Better Incorporation of Backstories

The backstories of your characters become better incorporated into the campaign’s overall story if you wait for one to organically appear. If the GM is building the world as the story demands it instead of arriving with one fully fabricated, the overall story of the world can also adapt to fit choices the character makes. It’s an amazing give and take when you jump right in.

How To Run a Session 0 After Your Campaign Has Already Begun

If you decide to go this route with a longer campaign, here’s my tips.

Use Another System

It can feel strange to go backwards in the same system with the same characters. “Just what spells did Bob the sorcerer have at level 1?” A lot of systems have a level 0 character approach you can try, but these characters are usually very squishy and you want some survivability since, presumably, everyone lives through the flashback.

My advice is to use another system. Go for mechanics you’ve always wanted to try to keep it rules light, since you’ll probably only be using it for a session or two. For example: Dungeon World makes a great flashback sessions for games like D&D and Pathfinder. (Thanks for the hint Griffin McElroy of The Adventure Zone!) FATE is another great system that can be adapted to any genre. Both systems allow for heartier starting characters as well, which is a great thing since again, the characters are probably going to make it through the session alive.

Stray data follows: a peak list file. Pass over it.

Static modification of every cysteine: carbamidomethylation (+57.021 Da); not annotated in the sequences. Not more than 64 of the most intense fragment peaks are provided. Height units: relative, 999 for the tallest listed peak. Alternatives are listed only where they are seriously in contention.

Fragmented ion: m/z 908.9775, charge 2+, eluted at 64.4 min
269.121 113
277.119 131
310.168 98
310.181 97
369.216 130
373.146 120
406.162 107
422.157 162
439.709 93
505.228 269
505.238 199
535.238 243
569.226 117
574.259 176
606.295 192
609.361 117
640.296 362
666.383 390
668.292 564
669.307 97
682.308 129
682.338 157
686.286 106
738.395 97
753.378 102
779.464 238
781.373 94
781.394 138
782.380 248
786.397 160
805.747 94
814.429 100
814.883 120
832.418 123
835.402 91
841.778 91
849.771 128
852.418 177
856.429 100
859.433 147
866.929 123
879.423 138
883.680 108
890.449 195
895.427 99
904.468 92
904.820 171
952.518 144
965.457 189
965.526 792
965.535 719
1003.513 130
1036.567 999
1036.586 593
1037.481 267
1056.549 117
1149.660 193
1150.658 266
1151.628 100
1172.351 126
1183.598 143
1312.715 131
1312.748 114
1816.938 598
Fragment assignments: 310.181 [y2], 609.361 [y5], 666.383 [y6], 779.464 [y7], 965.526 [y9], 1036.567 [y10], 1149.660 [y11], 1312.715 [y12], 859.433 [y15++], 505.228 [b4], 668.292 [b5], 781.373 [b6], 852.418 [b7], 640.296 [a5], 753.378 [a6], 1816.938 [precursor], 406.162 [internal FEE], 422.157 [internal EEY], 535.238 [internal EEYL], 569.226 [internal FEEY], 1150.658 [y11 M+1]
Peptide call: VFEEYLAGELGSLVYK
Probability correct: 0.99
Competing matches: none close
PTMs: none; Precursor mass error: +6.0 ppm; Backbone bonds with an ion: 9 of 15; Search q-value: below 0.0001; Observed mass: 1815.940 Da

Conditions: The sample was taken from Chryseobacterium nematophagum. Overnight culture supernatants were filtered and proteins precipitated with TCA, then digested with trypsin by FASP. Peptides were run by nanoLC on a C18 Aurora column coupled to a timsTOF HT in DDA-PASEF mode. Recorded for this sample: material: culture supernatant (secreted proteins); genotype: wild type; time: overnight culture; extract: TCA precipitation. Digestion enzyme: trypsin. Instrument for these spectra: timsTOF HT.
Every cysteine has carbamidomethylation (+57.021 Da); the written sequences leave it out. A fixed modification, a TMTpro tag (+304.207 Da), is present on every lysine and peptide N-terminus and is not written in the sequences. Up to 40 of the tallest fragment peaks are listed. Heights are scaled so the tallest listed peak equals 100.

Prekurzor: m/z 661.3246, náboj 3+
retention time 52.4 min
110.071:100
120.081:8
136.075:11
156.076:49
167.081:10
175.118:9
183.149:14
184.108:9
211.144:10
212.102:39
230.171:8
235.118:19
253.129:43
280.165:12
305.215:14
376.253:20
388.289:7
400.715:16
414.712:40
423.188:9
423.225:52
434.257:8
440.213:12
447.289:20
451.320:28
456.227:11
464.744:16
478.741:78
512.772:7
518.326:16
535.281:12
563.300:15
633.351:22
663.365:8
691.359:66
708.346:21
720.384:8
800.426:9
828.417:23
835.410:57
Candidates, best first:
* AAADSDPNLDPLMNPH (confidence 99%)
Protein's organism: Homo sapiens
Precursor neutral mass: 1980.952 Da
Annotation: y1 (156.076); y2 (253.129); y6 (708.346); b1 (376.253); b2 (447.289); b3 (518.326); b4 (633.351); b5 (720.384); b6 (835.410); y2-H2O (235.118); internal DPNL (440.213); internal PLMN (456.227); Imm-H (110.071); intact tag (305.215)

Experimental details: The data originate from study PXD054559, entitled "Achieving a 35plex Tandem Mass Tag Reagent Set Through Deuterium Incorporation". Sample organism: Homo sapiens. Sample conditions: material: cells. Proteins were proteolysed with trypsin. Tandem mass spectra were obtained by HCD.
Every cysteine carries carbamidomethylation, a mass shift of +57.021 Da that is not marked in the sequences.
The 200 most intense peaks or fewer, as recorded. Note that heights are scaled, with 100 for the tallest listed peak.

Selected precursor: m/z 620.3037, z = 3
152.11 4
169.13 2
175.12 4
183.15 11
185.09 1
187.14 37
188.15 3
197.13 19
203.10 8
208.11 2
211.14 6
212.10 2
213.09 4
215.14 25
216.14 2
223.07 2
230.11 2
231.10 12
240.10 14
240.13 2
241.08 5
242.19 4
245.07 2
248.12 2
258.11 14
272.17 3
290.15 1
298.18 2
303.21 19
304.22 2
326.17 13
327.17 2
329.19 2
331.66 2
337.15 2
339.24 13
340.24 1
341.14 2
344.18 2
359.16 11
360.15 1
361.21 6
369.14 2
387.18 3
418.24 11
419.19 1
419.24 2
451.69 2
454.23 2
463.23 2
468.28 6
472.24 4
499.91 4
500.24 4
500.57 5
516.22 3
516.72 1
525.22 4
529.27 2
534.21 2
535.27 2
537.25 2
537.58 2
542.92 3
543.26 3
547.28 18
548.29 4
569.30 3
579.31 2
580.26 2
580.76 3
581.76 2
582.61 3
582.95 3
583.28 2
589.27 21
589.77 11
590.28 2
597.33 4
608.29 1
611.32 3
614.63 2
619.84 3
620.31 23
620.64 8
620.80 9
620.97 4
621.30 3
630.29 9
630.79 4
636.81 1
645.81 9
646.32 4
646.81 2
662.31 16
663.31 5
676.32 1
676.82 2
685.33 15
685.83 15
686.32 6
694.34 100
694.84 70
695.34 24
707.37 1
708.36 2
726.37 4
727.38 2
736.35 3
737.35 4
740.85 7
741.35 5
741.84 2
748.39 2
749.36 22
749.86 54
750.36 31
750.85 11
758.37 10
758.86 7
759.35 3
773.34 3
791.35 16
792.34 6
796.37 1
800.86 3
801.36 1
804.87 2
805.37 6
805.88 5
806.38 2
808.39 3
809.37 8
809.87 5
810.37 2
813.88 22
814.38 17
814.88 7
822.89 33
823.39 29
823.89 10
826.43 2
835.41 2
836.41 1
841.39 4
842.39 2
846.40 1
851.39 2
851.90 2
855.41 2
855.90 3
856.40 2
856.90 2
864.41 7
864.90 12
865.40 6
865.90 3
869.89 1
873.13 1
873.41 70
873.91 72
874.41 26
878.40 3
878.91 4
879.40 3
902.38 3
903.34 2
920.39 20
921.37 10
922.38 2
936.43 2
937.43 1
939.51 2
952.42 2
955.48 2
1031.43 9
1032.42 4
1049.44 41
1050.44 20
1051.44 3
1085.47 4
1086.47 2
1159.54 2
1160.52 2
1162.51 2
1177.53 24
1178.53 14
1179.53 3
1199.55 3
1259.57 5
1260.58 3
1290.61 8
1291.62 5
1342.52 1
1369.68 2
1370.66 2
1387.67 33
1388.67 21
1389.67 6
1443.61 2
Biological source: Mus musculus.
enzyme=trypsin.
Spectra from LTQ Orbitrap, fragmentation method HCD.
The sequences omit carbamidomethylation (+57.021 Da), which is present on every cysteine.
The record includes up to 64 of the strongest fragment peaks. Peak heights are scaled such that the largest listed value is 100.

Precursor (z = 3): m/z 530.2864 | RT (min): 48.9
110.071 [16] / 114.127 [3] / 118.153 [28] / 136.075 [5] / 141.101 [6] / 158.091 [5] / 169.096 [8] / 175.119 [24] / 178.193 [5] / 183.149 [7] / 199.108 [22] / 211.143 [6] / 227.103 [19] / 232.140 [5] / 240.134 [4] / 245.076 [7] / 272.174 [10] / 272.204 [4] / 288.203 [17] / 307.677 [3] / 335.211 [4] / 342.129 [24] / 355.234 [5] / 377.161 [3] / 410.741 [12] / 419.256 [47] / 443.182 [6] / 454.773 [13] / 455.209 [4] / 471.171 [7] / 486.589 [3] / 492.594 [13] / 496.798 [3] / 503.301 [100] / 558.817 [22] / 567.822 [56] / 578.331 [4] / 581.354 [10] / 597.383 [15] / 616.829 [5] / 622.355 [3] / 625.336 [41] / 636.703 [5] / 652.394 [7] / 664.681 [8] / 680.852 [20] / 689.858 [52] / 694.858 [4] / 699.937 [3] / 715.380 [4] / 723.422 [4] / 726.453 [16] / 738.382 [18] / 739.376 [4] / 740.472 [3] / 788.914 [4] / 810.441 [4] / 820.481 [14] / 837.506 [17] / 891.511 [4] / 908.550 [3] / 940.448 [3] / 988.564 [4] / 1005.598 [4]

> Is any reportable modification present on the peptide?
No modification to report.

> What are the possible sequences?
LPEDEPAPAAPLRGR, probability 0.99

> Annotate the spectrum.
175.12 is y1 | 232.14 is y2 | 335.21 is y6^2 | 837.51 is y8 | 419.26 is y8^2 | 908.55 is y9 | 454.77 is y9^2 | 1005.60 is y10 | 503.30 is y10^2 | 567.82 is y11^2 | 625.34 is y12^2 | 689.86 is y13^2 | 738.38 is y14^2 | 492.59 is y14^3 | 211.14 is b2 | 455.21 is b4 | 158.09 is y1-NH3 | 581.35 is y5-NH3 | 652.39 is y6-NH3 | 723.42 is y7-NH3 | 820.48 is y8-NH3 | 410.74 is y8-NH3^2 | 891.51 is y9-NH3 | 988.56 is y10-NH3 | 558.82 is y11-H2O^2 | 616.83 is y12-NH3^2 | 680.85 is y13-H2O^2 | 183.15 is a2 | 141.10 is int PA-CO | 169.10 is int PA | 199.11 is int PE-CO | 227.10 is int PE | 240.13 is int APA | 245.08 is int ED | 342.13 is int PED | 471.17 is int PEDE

A flashback session is a great time to explore a new rules system, since the players are already comfortable with the characters they’re playing and the GM is already comfortable with the world. That means you’ll have less on your mind as you try to tackle the new rules before you.

Give The Characters A Reason To Come Together

Now that you know the characters well, you can find a great reason to bring them together for their first adventure. You can use the relationships the characters have built within the cannon of your story and have a better idea of what matters to them. Plus the players know the characters come together eventually anyway, so they’ll work with the reasons you provide to build a great origin story.

Tie It Into Your Campaign’s Main Story

Now that you know where you’re campaign’s overall story is headed (or at least have an idea), tie your flashback session into that story. Drop hints of what’s to come and let your players bask in their character’s young ignorance. You’ll have a blast!

More Gaming, Less Talk